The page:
Reprinted from (Beyond Pesticides, December 10, 2012) and Neurobehavioral problems following low-level exposure to organophosphate pesticides: a systematic and meta-analytic review.Ross SM, McManus IC, Harrison V, Mason O. Research Department of Clinical, Educational and Health Psychology, University College London , Gower Street, London WC1E 6BT , UK. UCL’s systematic review, published in the journal Critical Reviews in Toxicology
Source: Alpha Galileo Foundation [News Release]
Scientists have found that low-level exposure to organophosphates (OPs) produces lasting decrements in neurological and cognitive function. Memory and information processing speed are affected to a greater degree than other cognitive functions such as language.
The systematic review of the literature was carried out by researchers at UCL and the Open University. It is the first to attempt a quantitative evaluation of the data assimilated from 14 studies and more than 1,600 participants. The researchers used meta-analysis to obtain an overview of the literature and their findings are published in the journal Critical Reviews in Toxicology.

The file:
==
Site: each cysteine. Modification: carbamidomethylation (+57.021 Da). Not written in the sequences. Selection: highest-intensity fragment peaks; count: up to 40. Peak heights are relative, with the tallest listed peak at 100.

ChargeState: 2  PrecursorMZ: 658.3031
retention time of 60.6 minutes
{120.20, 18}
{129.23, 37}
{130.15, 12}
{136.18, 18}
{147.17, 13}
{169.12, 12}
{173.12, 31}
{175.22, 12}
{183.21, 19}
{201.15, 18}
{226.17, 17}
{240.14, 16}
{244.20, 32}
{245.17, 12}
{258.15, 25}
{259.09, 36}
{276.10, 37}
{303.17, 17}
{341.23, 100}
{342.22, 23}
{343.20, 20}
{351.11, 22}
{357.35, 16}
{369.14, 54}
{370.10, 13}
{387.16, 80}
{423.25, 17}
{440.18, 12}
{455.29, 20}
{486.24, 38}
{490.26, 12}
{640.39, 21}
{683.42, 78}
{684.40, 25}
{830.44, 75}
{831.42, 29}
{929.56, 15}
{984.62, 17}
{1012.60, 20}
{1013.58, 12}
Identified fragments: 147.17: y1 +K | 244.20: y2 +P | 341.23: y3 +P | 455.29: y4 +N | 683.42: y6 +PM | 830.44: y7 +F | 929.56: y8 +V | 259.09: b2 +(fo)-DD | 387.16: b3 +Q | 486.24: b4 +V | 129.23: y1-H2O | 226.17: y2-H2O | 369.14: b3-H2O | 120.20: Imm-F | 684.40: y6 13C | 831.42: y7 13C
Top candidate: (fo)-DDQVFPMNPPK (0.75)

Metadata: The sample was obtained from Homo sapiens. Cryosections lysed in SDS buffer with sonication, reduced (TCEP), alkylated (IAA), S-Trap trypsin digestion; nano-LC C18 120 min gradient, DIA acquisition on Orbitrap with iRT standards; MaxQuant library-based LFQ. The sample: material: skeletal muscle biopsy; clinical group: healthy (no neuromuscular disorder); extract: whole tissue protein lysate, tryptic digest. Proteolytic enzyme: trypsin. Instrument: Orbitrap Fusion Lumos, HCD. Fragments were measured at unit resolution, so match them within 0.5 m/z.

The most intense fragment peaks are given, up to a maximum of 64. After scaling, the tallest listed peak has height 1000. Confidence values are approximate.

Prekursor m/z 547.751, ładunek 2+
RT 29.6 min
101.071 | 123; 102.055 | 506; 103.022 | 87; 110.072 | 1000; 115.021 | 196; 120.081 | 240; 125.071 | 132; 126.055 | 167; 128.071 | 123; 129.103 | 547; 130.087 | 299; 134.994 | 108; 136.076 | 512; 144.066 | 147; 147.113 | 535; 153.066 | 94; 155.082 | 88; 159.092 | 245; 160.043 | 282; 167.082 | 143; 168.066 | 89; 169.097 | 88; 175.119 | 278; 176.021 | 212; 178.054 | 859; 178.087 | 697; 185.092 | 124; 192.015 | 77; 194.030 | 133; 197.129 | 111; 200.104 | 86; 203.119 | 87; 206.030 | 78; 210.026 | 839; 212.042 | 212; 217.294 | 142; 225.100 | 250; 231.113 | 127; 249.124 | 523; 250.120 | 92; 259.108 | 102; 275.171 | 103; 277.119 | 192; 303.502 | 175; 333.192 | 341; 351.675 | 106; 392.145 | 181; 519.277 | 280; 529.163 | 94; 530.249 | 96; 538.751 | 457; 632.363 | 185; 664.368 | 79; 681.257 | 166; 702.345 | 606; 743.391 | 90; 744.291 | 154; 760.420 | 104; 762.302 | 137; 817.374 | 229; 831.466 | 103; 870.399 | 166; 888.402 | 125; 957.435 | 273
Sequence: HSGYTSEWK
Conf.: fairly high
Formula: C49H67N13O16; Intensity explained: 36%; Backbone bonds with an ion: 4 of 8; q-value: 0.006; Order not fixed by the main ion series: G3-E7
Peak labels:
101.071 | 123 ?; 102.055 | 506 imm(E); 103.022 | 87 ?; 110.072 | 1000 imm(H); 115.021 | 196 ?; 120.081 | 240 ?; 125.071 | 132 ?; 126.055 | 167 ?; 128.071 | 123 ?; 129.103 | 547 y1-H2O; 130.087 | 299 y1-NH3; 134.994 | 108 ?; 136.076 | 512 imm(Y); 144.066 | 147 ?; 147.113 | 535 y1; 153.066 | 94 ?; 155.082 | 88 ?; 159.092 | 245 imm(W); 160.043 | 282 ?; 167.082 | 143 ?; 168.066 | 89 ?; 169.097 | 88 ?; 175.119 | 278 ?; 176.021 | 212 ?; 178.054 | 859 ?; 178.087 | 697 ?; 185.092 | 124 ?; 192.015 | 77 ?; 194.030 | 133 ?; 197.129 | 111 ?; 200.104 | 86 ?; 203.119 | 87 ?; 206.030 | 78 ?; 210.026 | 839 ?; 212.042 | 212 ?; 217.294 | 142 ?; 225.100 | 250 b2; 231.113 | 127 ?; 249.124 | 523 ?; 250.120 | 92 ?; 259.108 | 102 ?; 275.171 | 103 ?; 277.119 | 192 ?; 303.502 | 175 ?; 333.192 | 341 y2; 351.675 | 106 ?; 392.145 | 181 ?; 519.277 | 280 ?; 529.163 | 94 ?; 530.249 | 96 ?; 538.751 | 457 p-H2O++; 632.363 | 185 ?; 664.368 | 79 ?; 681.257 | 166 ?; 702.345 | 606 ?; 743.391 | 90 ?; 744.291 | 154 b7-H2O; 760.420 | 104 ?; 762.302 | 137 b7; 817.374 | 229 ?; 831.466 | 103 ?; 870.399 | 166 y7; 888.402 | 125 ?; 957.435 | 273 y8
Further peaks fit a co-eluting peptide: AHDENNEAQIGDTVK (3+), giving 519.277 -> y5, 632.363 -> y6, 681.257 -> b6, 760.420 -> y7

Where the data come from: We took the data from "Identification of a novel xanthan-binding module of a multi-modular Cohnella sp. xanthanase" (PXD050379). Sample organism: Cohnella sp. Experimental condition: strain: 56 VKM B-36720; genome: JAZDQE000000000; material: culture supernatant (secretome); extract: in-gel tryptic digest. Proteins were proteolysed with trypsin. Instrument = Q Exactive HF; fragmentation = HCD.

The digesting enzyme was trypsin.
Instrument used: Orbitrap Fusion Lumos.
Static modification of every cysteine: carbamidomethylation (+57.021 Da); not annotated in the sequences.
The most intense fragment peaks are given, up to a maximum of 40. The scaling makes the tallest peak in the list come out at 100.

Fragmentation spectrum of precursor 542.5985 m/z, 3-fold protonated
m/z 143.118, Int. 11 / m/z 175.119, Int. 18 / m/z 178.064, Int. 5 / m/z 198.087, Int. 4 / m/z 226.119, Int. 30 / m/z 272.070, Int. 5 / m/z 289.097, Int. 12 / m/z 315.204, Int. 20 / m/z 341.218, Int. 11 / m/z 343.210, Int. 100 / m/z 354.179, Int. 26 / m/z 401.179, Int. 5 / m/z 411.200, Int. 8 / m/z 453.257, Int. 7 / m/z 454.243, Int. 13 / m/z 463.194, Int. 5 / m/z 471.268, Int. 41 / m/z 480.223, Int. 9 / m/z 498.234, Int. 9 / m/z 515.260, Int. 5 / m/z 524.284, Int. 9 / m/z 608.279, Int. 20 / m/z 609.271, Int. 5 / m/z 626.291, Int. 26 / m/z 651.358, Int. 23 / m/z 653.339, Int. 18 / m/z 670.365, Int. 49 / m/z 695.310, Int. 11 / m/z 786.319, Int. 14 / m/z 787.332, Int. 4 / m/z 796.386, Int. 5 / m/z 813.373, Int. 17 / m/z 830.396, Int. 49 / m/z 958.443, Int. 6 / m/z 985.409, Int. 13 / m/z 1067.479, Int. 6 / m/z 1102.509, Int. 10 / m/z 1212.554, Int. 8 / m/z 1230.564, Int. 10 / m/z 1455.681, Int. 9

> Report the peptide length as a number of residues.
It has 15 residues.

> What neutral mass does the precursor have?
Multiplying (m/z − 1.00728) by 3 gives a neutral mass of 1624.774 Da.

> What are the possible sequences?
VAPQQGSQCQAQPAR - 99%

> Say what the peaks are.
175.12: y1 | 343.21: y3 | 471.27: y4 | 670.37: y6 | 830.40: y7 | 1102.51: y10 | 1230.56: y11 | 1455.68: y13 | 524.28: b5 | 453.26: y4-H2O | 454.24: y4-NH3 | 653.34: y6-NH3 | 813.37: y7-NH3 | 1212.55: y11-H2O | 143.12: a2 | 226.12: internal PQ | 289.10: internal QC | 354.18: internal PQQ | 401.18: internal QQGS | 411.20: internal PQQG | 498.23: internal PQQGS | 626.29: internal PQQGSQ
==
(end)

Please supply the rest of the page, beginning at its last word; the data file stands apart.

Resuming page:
Long-term low-level exposure to organophosphate pesticides produces lasting damage to neurological and cognitive functions, according to the researchers at University College London (UCL). This research pulls data from 14 studies over the past 20 years, including more than 1,600 participants, in order to provide a quantitative analysis of the current literature on these dangerous chemicals. Lead author of the study, Sarah Mackenzie Ross, Ph.D., notes, “This is the first time anyone has analyzed the literature concerning the neurotoxicity of organophosphate pesticides, using the statistical technique of meta-analysis.”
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